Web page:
“David was the son of a famous Venetian rabbi. From his youth he had been accustomed to debate good principles and right conduct with all sorts of grave Jewish persons. These conversations had formed his own character and he naturally supposed that a small measure of the same could not help but improve other people's. In short he had come to believe that if only one talks long enough and expresses oneself properly, it is perfectly possible to argue people into being good and happy. With this aim in mind he generally took it upon himself to quarrel with Tom Brightwind several times a week -- all without noticeable effect.”
“The whole scene had an imaginary quality to it. I knew that it was real, but at the same time it was better than reality, more nearly a projection of what I wanted from reality than anything I had experienced before.”
“The same wind that blows us off course can turn and carry us home.”
“You know, if you're trying to take a roomful of people by surprise, it's a lot easier to hit your targets if you don't yell going through the door.”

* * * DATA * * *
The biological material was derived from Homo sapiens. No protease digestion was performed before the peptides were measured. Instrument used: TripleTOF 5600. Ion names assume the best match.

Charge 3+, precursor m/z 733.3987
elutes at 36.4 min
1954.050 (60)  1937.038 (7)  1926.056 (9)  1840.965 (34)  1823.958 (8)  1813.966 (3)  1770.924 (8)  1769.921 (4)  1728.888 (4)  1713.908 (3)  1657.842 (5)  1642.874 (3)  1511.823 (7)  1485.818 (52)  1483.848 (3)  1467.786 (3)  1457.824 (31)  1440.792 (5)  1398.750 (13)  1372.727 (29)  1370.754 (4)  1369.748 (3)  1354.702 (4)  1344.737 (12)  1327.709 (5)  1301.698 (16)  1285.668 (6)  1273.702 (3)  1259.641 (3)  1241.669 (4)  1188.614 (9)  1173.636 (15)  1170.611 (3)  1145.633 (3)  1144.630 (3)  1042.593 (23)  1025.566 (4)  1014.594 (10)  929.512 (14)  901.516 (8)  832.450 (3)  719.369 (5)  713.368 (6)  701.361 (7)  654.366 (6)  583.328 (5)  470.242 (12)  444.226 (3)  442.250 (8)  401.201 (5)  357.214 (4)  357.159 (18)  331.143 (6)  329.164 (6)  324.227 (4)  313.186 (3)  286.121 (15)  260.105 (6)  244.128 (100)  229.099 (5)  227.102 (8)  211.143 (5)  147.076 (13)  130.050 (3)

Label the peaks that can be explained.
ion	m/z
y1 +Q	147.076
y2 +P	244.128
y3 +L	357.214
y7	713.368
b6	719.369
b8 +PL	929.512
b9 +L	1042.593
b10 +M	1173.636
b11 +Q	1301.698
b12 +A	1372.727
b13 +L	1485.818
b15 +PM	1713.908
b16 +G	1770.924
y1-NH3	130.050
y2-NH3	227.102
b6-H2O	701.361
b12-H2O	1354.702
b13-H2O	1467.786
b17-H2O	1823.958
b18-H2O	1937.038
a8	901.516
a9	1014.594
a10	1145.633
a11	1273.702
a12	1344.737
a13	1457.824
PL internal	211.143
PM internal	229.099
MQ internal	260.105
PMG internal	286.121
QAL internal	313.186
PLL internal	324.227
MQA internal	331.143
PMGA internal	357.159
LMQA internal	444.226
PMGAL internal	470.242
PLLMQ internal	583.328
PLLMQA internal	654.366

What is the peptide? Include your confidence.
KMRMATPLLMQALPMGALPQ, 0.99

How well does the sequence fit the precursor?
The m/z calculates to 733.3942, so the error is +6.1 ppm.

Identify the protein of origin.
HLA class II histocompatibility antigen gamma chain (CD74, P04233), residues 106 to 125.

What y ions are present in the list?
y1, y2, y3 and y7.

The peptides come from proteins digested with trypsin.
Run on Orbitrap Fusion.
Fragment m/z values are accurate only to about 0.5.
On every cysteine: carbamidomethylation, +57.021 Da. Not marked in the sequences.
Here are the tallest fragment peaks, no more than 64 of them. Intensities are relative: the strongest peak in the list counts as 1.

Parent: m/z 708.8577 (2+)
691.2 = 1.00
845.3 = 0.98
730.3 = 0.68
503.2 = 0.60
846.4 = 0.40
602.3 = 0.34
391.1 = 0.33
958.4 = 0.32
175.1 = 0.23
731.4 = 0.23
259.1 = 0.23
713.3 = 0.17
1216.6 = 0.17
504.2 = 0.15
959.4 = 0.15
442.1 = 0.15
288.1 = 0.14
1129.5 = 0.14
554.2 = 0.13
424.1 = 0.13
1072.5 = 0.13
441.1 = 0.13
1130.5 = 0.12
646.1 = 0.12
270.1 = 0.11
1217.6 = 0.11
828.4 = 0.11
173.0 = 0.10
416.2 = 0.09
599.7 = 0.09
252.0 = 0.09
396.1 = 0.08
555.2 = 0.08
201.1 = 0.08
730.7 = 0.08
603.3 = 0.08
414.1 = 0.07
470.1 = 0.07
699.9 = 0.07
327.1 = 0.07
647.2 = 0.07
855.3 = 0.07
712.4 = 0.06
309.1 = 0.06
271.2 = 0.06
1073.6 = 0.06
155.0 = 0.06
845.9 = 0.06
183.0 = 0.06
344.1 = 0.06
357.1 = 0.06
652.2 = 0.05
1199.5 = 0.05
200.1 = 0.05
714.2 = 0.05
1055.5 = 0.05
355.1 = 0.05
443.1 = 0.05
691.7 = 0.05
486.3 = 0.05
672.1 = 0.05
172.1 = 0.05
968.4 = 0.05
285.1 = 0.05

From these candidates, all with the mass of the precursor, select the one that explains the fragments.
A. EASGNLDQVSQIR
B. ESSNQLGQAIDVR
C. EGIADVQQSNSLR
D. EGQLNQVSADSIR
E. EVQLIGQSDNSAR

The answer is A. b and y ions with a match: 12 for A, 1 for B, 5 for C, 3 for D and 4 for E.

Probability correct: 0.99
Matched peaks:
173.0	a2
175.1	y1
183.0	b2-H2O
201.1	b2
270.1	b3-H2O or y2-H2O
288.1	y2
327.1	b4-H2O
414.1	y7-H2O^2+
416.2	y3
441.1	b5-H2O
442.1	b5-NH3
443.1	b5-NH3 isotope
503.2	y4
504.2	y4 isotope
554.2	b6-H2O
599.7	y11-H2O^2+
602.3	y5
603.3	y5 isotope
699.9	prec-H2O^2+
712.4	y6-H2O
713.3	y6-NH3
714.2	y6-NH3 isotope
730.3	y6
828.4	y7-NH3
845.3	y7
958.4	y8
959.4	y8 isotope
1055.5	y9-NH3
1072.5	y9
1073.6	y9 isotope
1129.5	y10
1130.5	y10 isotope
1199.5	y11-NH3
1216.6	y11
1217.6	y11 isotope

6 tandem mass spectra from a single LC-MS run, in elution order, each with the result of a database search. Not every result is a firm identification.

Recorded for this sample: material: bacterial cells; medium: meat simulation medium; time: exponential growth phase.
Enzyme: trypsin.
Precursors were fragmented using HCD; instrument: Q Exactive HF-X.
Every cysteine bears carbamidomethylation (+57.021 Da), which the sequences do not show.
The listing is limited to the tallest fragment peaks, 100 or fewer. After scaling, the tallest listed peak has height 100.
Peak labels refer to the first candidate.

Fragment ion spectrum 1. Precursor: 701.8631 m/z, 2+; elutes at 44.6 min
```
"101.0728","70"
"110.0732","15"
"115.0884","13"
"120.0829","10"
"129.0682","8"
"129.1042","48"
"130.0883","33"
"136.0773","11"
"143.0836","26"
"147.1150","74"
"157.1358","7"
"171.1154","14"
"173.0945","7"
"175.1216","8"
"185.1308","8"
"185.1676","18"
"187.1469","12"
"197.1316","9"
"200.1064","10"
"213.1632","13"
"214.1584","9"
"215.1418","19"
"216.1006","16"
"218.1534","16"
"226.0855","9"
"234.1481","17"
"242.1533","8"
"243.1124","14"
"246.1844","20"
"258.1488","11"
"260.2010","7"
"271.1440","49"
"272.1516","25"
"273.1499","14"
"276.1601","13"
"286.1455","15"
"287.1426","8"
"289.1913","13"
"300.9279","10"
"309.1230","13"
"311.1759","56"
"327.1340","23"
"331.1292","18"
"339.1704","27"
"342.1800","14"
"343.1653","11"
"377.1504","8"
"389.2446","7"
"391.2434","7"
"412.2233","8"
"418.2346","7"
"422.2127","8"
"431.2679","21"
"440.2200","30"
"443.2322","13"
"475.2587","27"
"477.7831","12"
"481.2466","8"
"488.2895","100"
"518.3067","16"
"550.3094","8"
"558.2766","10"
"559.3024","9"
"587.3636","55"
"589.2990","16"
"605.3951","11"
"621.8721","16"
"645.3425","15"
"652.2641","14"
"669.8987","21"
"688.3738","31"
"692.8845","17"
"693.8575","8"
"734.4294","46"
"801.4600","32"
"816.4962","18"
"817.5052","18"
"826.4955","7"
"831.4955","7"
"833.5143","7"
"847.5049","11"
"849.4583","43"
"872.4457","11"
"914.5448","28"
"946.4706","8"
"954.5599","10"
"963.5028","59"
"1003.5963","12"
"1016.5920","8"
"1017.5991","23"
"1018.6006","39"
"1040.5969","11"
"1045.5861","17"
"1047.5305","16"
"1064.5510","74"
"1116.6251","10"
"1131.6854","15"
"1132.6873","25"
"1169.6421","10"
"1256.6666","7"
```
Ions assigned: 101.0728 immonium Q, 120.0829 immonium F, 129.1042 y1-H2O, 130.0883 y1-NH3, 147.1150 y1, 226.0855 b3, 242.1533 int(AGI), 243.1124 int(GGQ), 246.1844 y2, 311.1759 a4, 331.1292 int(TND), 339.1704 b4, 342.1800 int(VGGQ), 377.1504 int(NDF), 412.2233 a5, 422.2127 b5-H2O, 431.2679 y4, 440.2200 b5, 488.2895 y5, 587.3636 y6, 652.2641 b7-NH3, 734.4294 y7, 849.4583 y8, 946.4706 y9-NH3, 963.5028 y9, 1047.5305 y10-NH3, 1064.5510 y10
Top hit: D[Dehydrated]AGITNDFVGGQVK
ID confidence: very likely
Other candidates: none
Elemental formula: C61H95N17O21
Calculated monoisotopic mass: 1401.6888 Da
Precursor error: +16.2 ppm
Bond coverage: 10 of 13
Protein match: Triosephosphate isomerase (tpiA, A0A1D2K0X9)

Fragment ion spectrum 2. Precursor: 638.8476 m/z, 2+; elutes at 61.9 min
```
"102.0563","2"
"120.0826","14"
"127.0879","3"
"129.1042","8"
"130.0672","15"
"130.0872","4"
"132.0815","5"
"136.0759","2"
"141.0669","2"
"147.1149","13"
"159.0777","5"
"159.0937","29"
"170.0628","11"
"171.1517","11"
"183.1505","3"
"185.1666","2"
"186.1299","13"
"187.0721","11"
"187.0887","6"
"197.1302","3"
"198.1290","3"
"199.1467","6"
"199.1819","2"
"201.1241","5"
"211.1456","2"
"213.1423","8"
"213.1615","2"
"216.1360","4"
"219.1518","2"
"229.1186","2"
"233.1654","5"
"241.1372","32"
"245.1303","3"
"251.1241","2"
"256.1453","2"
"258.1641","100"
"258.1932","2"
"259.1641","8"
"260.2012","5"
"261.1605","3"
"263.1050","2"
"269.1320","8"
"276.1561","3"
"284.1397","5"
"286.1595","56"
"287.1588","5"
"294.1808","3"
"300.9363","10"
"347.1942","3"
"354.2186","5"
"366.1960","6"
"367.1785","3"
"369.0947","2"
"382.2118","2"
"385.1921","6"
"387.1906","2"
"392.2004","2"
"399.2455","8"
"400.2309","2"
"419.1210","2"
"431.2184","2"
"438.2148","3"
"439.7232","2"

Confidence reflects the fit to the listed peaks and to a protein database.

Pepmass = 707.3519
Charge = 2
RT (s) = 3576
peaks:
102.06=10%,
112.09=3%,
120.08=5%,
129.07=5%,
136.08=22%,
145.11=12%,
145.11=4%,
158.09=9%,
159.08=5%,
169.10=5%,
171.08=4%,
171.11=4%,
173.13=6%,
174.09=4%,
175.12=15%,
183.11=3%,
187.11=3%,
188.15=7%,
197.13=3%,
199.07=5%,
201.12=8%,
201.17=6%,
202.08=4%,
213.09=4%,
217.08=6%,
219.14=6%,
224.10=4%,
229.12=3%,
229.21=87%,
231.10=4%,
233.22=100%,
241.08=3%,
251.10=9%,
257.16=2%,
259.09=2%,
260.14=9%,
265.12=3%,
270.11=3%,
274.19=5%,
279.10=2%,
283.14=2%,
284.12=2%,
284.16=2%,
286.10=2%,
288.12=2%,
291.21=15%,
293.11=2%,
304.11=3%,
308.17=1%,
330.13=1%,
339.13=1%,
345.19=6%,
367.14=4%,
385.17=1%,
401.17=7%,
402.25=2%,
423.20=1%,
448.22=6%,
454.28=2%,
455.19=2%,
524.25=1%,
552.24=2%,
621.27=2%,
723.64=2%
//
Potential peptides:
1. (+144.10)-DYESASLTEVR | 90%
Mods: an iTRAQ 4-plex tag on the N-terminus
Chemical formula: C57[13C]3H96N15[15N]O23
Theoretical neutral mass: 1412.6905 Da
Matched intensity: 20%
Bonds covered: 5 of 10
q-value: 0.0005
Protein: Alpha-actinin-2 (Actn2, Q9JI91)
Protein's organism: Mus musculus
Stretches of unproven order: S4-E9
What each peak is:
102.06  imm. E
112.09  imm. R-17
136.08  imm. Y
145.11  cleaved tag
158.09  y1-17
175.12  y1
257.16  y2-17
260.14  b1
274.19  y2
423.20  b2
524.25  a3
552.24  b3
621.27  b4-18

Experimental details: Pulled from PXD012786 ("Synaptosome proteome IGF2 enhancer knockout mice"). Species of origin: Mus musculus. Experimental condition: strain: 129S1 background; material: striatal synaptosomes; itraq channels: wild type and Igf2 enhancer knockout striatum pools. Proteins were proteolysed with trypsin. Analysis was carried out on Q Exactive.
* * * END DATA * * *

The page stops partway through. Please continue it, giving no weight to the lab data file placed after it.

“By this point Viviane Lavender had loved Jack Griffith for twelve years, which was far more than half of her life. If she thought of her love as a commodity and were to, say, eat it, it would fill 4,745 cherry pies. If she were to preserve it, she would need 23,725 glass jars and labels and a basement spanning the length of Pinnacle Lane.
If she were to drink it, she'd drown.”
“She gave him a happy look as he followed her out on the water-soaked wooden walk. "This could be fun," she said, then turned, took a running step, and did a couple of back flips—like a middle-school kid at recess. He stopped where he was, lust and love and fear rising up in a surge of emotion he did not, for all his years, have any idea how to deal with.
"What?" she asked, a little breathless from her gymnastics. She brushed her wavy hair out of her face and gave him a serious look. "Is there something wrong?" He could hardly tell her that he was afraid because he didn’t know what he’d do if something happened to her. That his sudden, unexpected reaction had brought Brother Wolf to the fore. She threw his balance off; his control—which had become almost effortless over the years—was erratic at best.”